ACTL Semantics: Compositionality and Morphosemantics: II: Words, morphemes, constructions, interpretations

A language is specified by a Lexicon and a Grammar. A constructive grammar goes like this: The Lexicon provides a set of items. The items are associated with Categories and Denotations. The Grammar gives a recursive specification of the language by defining sets of derived expressions starting with the Lexicon as the base and allowing the combination of lexical items into expressions with their Categories and Denotations, by a rule-to-rule procedure, and so on ad libitum.
Keywords No keywords specified (fix it)
Categories (categorize this paper)
 Save to my reading list
Follow the author(s)
My bibliography
Export citation
Find it on Scholar
Edit this record
Mark as duplicate
Revision history Request removal from index Translate to english
Download options
PhilPapers Archive

Upload a copy of this paper     Check publisher's policy on self-archival     Papers currently archived: 23,674
External links
Setup an account with your affiliations in order to access resources via your University's proxy server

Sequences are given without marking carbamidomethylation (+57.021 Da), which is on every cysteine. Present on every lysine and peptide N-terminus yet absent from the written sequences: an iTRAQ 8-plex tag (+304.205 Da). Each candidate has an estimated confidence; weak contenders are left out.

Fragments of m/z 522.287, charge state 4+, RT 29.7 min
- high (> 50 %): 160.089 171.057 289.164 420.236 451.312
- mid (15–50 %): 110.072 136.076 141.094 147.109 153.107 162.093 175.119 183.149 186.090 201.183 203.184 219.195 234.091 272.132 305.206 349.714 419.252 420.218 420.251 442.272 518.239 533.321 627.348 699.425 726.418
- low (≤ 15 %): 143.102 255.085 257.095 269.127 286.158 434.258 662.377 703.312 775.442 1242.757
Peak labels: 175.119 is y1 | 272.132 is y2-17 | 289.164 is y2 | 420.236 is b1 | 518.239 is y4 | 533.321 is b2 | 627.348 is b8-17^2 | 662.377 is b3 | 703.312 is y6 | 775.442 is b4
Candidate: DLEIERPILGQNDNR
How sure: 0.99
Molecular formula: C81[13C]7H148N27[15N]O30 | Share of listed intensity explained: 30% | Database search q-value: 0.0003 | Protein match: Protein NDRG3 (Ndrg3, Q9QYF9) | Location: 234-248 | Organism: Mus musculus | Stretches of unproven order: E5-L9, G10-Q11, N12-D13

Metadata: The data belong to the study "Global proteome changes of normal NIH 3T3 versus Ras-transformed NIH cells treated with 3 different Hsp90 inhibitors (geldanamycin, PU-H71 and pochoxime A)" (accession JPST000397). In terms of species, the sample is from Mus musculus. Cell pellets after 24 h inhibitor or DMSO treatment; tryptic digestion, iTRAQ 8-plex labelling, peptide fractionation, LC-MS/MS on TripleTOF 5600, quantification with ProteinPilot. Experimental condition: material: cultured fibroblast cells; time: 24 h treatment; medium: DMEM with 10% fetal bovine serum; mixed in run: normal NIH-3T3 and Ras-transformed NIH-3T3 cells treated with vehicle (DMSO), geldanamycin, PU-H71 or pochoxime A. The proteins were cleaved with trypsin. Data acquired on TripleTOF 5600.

Configure custom proxy (use this if your affiliation does not provide a proxy)
Through your library
References found in this work BETA

No references found.

Add more references

Citations of this work BETA

No citations found.

Add more citations

Similar books and articles
Peter Lasersohn (2012). Contextualism and Compositionality. Linguistics and Philosophy 35 (2):171-189.
Sean A. Fulop (2010). Grammar Induction by Unification of Type-Logical Lexicons. Journal of Logic, Language and Information 19 (3):353-381.
Wlodek Zadrozny (1994). From Compositional to Systematic Semantics. Linguistics and Philosophy 17 (4):329 - 342.

Monthly downloads

Added to index


Total downloads

20 ( #231,734 of 1,903,046 )

Recent downloads (6 months)

4 ( #219,664 of 1,903,046 )

How can I increase my downloads?

My notes
Sign in to use this feature

Start a new thread
There  are no threads in this forum
Nothing in this forum yet.